I, who had only a single pregnancy and never wanted another, am far from one to talk. But there was a girl in my college class who went to New York for an abortion. In the details I heard, it had all the hallmarks of a classic case: a climb up a dark stairway, entry into what looked like an apartment, a meeting with a doctor (was he weary, leering, efficient?), the passing of hundreds of dollars, the procedure which inevitably left her bleeding and cramping–almost unable to walk. And her halting return down the stairs and onto the street.
She survived. It was the right decision–she was a college student with a fine mind and even in the 1960s, opportunities ahead of her. She wasn’t ready for motherhood, nor was the boy who impregnated her ready for fatherhood. But it was not easy. She had the abortion alone, sneaking away from our college in Baltimore, afraid as she climbed those dark steps. The referral had come from a college friend, a native of New York. My friend took the train back to Baltimore, in pain and fear.
One of the most compelling essays in an anthology I often use with college students is an excerpt from Margaret Sanger’s 1938 autobiography: lifting a line from Mathew Arnold’s poem “Dover Beach,” the excerpt is titled “The Turbid Ebb and Flow of Human Misery.” It is set in 1912 among the immigrant tenements of New York’s lower East Side. As a public health nurse, Sanger was often called to treat impoverished immigrant women who’d had abortions. She recounts one case, “a small, slight Russian Jewess, about twenty-eight…of the special cast of feature to which suffering lends a madonna-like expression.” Up three flights of stairs, with no running water or toilet facilities, the apartment was crammed with children and boarders. After three weeks of nursing, the tiny woman recovered, looked into Mrs. Sanger’s face and said,”Another baby will finish me, I suppose.”
She begs for the secret: how to prevent pregnancy. The doctor in attendance looks at her and shakes his finger: “Any more capers, young woman, and they’ll be no need to send for me….Tell [your husband] to sleep on the roof.” This response touches the root of the problem: it is the woman’s fault, and she is amusing herself, plus husbands are difficult to “put off.”
These days, we know better, don’t we? Yet, unwanted pregnancy is surely at its root a woman’s problem–hers the body that carries the child; hers the health which suffers from uncontrolled pregnancies or abortions. But the family as a whole and society at large can be weighted to the ground by huge numbers of children whose nurturing a family can’t provide. Margaret Sanger devoted the rest of her career to championing the need for birth control. Through her efforts, laws legalizing the dissemination (notice the word) of birth control information were passed around the country. She herself opened in 1916 the nation’s the first family-planning clinic, in Brooklyn.
I have few friends left from my highschool class in South Carolina. The only one I’ve recently renewed came to my father’s funeral, which touched me quite a bit. We met a few times and enjoyed laughing over our high school selves. Then there began to appear email messages from her: she had a huge list to whom she sent political tracts. I deleted the first, but I read the second: it claimed that the Kinsey reports were responsible for rampant sexuality among young people. It deplored sex outside of marriage and castigated family planning clinics. I drew a long breath: the Kinsey reports, Sexuality in the Human Male (1948) and Sexuality in the Human Female (1953) shocked the nation, especially the second book, based on interviews with 6000 women. Their sexual behavior surprised many readers who supposed that women were prim, proper, and devoid of sexual urges.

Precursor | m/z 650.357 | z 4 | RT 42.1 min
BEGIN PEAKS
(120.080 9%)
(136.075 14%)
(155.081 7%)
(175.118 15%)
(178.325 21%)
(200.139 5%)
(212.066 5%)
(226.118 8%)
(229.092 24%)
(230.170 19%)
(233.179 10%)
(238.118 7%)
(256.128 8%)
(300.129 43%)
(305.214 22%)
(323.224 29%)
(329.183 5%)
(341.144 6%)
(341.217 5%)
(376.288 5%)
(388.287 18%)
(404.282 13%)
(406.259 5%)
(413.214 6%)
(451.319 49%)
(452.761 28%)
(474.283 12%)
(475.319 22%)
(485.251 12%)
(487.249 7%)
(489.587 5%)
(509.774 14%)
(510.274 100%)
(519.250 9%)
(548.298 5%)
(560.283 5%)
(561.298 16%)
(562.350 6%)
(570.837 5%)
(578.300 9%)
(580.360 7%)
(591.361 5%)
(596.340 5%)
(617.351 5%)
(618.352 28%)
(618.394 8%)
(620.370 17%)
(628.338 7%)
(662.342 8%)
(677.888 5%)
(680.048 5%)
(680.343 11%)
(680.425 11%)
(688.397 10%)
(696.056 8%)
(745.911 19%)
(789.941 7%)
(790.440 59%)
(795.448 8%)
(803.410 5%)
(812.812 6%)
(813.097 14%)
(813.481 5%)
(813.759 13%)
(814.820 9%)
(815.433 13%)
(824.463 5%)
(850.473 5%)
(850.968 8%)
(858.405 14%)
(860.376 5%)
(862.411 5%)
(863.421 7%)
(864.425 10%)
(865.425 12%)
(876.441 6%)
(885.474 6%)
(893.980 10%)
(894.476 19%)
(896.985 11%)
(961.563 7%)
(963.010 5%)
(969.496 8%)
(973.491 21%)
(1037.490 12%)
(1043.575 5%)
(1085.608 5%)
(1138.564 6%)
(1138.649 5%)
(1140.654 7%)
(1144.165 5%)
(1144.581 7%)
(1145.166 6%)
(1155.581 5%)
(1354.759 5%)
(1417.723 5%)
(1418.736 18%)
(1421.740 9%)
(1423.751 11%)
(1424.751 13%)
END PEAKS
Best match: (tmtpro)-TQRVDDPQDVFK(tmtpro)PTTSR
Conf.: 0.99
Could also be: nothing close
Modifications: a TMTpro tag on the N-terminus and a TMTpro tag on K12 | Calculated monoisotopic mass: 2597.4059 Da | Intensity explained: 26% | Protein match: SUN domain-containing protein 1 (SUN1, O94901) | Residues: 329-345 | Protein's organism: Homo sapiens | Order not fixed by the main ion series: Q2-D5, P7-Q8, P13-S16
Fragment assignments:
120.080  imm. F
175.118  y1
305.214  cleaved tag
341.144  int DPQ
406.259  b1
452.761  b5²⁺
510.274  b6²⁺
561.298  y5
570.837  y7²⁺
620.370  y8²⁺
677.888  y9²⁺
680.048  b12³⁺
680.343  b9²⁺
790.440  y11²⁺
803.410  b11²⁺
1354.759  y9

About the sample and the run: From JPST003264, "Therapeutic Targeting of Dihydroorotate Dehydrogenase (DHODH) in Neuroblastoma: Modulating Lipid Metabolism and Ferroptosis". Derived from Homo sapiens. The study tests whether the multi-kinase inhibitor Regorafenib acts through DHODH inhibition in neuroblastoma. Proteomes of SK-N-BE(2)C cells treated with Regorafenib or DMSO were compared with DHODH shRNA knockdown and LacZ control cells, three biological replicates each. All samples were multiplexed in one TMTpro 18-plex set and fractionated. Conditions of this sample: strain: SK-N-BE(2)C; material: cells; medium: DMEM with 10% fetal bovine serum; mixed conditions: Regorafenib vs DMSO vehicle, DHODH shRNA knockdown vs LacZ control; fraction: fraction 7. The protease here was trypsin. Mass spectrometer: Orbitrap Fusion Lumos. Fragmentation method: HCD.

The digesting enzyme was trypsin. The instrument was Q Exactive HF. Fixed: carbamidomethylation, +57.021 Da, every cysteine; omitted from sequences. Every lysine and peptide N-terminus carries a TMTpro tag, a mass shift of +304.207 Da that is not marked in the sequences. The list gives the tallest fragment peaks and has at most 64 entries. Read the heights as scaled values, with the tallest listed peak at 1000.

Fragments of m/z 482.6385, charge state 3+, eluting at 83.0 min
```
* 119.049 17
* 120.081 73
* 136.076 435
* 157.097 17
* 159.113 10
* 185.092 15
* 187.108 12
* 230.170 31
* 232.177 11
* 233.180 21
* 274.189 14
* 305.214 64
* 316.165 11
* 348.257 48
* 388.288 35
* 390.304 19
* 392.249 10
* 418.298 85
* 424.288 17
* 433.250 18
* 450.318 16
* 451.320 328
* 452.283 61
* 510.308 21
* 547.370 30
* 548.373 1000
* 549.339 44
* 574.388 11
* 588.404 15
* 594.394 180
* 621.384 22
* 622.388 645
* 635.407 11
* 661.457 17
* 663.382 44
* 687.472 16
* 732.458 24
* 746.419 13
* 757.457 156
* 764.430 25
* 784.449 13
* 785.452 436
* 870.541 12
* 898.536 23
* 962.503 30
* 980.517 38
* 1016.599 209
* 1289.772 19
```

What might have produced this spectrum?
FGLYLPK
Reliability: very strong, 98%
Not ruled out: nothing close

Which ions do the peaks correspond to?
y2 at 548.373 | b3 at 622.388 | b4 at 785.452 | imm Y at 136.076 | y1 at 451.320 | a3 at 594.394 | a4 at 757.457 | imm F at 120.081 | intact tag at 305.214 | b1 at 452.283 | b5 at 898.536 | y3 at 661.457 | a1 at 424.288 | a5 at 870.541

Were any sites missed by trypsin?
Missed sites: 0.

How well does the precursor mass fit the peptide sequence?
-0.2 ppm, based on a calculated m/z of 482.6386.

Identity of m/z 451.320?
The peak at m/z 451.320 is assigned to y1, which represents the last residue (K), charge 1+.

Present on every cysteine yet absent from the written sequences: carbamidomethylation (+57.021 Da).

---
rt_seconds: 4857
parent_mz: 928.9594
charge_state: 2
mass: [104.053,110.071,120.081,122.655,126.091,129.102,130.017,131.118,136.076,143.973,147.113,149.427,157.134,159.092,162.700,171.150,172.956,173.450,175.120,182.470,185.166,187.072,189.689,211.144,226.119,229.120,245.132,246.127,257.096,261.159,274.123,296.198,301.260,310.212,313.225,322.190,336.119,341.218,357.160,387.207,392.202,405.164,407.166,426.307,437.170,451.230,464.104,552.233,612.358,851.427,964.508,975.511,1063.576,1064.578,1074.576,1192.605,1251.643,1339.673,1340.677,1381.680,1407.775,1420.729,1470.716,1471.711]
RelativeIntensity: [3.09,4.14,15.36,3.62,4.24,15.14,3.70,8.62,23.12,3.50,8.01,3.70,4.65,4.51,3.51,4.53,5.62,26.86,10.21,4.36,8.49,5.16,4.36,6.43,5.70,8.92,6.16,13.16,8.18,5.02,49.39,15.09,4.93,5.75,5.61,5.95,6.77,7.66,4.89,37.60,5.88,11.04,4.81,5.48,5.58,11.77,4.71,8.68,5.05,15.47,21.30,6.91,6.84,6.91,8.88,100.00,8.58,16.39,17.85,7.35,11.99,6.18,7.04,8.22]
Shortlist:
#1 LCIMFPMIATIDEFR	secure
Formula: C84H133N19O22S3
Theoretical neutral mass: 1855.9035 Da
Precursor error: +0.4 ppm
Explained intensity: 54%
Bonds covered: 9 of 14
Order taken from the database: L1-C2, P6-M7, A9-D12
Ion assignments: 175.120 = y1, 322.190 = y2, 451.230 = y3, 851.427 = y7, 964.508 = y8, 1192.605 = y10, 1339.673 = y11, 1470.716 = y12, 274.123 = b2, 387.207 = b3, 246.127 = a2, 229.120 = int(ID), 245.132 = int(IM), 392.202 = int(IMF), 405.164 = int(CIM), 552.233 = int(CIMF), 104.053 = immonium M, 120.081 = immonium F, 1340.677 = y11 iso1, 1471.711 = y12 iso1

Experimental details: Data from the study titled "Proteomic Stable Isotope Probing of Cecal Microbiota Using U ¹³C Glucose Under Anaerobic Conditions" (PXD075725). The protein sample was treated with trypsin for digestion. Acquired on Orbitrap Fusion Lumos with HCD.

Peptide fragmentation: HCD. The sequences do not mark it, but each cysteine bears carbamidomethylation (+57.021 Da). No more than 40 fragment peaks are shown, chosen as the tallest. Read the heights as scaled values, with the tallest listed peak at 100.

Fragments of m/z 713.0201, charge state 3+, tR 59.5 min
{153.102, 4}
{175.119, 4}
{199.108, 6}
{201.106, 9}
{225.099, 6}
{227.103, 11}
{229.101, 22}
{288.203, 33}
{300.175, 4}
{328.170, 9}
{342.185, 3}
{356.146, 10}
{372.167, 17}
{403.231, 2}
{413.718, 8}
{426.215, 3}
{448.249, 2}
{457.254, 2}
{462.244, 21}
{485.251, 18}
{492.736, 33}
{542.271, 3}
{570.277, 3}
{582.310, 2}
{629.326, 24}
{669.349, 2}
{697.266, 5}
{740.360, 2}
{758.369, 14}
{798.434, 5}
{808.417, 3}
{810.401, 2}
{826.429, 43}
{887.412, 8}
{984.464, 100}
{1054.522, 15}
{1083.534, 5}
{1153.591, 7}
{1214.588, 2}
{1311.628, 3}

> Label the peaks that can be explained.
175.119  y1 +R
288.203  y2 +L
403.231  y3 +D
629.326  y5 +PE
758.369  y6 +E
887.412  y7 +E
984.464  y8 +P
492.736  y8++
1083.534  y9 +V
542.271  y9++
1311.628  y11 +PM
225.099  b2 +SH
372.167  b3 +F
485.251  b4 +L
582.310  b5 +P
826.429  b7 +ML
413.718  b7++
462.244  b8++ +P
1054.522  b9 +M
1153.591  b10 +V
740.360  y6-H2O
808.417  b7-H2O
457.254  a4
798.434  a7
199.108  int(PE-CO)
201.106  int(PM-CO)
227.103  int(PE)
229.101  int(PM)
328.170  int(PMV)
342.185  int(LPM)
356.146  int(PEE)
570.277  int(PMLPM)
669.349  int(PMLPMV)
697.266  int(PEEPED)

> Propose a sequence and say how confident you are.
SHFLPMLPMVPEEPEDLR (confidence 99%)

We’re beyond that now, right? How else to view TV and magazine ads that display so much of women’s flesh? Far from Victorian prudery. And those are not mannikins, either. Yet, yet, there was my high school friend denouncing teenage sexuality, championing sex only within marriage. I didn’t want to find out she would say about birth control or abortions.
We are truly a culture in love with paradox. Not the only one, worldwide, surely, but with our own loveable, deplorable brand of excess and shoot-from-the-hip passions. (Hmm, interesting metaphor, given the subject.) I have decided that fascination with repression is the flip side of fascination with expression. That behind every die-hard anti-abortionist lies a woman who has somehow suffered vis-a-vis her own sexuality, childbirth, family life. No one who’s ever experienced an abortion suggests that it is easy: not an easy choice, an easy procedure to undergo, or an easy aftermath to live with. Prevention is far, far preferable. I practiced prevention with an assiduity I have reserved for almost nothing else. According to statistics I read recently, Planned Parenthood’s work is a little less than 95% devoted to helping poor women find workable alternatives to abortion. Their clients include college students or teens who are afraid to see their family doctor.
After two pregnancy scares, one when I was a senior in high school and one as a freshman in college, I asked my somewhat older roommate for a referral to a doctor in Baltimore. I went by myself, taking the bus into downtown Baltimore from my suburban campus. The doctor looked at me sternly: “Do your parents know you are doing this?” When I remember now how I quaked under his stern, unfamiliar gaze, I am appalled at his invasion of my privacy. But this was the early 1960s! I took the only choice open to me: I lied: “Oh yes,” I assured him. “I’m engaged to be married.” I wasn’t. In fact, I would break up with my young man within a month. He was six years older than I and not willing to “wait” for me. “Oh yes,” I repeated. “We’re getting married in a month.”
I never looked back. That diaphragm became one of my best friends.